Houghton Mifflin Harcourt, 2008 - History - 284 pages
In this lively and ambitious book, James Sheehan charts what is perhaps the most radical shift in Europe’s history: its transformation from war-torn battlefield to peaceful, prosperous society. For centuries, war was Europe’s defining narrative, affecting every aspect of political, social, and cultural life. But afterWorldWar II, Europe began to reimagine statehood, rejecting ballooning defense budgets in favor of material well-being, social stability, and economic growth.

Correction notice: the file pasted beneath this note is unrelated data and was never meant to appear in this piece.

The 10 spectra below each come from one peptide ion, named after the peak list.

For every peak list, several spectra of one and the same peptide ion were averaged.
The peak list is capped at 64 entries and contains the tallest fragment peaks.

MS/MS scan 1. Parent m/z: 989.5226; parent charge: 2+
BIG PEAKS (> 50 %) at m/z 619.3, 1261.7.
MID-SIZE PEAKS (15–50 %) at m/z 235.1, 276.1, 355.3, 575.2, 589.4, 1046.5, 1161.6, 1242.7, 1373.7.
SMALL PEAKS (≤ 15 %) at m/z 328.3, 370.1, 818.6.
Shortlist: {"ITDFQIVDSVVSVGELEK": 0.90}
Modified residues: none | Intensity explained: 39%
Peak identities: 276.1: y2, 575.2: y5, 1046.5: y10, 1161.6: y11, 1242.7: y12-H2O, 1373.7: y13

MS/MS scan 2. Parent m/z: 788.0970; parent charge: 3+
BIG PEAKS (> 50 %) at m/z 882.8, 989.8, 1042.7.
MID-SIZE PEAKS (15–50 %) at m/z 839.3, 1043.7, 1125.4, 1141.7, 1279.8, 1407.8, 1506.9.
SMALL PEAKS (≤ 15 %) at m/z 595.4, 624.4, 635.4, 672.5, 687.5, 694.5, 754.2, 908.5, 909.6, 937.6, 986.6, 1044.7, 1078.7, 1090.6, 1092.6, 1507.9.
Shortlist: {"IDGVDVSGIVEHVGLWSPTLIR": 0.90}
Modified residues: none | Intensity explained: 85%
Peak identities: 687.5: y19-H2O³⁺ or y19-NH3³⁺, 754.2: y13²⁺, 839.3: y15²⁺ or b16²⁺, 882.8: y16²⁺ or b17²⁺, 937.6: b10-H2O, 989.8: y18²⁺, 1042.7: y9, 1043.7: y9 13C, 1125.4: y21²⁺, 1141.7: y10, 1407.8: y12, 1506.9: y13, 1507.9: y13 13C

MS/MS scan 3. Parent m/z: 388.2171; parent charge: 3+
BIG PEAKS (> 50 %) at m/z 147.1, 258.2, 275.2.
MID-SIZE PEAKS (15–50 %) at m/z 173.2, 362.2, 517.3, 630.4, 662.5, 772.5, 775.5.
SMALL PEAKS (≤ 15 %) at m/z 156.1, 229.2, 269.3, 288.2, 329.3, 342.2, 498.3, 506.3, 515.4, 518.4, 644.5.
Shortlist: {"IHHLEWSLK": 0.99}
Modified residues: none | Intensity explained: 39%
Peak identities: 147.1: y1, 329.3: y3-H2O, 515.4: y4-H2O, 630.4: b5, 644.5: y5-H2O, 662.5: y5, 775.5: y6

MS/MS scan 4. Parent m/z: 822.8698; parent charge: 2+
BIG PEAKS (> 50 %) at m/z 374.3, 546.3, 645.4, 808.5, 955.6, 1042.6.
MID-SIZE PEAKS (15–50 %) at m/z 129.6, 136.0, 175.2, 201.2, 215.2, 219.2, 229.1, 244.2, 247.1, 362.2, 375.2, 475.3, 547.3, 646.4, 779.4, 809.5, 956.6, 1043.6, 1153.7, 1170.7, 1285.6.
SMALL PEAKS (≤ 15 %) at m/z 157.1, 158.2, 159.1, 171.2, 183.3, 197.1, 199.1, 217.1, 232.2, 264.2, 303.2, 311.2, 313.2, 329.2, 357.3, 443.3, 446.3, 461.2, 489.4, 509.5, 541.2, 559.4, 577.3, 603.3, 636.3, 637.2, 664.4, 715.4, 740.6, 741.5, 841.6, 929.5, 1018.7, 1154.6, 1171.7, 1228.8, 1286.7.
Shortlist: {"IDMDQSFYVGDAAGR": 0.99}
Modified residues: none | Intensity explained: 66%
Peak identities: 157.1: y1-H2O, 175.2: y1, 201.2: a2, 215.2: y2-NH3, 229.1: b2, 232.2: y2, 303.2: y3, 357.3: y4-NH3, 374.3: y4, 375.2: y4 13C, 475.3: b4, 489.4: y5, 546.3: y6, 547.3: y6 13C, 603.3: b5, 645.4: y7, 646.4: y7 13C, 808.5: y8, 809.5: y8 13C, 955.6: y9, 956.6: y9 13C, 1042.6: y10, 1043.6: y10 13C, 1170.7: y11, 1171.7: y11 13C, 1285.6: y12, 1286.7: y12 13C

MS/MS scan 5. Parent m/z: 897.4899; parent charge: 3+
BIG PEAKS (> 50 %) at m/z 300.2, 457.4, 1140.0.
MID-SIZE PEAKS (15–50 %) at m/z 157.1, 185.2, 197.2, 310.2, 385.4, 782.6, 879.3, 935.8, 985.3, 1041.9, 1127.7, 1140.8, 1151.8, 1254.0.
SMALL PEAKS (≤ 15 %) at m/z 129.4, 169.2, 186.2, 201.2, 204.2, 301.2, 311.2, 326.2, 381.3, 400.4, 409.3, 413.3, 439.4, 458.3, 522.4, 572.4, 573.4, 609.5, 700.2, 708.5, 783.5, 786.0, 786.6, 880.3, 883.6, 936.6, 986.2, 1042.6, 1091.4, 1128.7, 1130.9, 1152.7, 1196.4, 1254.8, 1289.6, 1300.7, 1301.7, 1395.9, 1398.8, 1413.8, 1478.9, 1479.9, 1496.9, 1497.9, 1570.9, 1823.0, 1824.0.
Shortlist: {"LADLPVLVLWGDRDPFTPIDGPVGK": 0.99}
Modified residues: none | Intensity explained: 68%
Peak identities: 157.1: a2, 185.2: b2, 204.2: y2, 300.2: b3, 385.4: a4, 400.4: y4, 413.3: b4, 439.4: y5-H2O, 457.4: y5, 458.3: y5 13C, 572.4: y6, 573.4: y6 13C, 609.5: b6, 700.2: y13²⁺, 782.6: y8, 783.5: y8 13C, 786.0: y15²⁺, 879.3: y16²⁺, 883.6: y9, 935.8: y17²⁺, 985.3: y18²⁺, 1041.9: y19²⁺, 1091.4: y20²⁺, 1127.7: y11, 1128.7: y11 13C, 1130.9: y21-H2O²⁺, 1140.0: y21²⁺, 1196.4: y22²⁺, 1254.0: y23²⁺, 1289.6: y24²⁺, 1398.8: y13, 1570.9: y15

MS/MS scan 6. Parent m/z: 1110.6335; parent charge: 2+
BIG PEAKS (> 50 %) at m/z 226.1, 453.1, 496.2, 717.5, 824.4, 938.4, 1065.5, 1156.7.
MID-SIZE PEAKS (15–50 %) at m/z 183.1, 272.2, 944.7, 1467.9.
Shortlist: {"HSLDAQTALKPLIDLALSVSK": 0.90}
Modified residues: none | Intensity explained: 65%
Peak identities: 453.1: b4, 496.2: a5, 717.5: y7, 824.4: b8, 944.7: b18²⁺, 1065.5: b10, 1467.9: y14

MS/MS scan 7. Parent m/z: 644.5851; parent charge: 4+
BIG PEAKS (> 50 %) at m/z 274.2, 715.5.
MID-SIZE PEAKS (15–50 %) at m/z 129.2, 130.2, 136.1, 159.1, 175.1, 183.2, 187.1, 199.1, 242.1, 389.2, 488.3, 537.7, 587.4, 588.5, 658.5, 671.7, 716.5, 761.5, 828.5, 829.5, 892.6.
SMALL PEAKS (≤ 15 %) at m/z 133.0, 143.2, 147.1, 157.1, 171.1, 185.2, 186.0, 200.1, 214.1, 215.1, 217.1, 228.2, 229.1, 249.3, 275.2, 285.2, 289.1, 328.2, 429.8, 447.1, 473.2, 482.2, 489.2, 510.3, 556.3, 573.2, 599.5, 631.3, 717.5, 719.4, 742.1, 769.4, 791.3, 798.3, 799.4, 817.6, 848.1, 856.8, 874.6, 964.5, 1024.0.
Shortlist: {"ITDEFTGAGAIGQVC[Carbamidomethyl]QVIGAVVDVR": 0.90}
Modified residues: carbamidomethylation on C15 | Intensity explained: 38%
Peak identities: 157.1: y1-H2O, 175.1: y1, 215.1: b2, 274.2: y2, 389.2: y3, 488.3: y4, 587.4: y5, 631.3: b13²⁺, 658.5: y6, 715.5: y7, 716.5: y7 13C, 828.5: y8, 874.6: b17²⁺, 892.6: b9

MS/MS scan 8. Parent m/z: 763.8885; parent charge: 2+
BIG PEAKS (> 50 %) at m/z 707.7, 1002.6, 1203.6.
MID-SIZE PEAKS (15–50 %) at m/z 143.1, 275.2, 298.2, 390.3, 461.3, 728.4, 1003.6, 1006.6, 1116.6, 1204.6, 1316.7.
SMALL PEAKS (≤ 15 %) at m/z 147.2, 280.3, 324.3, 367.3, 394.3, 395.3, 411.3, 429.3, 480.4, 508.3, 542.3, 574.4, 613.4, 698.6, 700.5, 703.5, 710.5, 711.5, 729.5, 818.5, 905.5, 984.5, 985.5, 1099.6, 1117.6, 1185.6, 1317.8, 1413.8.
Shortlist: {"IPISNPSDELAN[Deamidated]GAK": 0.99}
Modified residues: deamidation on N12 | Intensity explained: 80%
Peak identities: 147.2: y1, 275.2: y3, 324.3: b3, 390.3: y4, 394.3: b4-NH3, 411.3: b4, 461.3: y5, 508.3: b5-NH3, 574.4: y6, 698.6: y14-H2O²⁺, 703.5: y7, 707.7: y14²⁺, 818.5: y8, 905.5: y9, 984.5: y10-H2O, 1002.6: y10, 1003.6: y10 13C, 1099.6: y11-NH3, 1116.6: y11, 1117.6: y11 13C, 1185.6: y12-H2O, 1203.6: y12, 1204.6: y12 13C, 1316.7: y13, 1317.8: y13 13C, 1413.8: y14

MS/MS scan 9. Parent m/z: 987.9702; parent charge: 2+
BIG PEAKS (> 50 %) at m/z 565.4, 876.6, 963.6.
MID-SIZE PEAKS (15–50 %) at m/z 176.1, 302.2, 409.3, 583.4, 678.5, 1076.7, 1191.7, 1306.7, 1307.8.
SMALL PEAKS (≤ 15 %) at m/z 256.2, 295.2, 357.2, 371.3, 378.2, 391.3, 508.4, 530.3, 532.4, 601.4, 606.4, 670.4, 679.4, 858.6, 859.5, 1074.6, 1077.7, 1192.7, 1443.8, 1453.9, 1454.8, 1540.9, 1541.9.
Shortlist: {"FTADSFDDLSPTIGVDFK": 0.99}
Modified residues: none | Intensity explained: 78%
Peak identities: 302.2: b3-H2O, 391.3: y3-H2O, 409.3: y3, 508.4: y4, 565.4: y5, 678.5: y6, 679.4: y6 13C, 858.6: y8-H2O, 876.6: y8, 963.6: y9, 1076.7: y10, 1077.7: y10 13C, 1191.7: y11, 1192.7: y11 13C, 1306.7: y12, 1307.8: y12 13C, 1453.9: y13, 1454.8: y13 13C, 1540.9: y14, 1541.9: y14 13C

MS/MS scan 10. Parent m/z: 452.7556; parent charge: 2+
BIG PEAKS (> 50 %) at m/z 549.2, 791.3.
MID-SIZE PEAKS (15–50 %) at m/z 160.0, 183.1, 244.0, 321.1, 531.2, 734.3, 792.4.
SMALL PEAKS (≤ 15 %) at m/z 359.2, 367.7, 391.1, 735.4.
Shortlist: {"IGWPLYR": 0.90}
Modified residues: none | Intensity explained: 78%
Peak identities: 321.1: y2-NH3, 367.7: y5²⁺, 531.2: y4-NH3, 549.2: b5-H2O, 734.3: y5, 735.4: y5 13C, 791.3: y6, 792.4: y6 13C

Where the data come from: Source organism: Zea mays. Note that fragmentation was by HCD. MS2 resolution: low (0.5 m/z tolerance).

Where Have All the Soldiers Gone? reveals how and why this happened, and what it means for America and the rest of the world.
With remarkable insight and clarity, Sheehan covers the major intellectual and political events in Europe over the past one hundred years, from the pacifist and militarist movements of the early twentieth century and two catastrophic world wars to the fall of the BerlinWall and the heated debate over Iraq.This authoritative history provides much-needed context for understanding the fractured era in which we live.we live.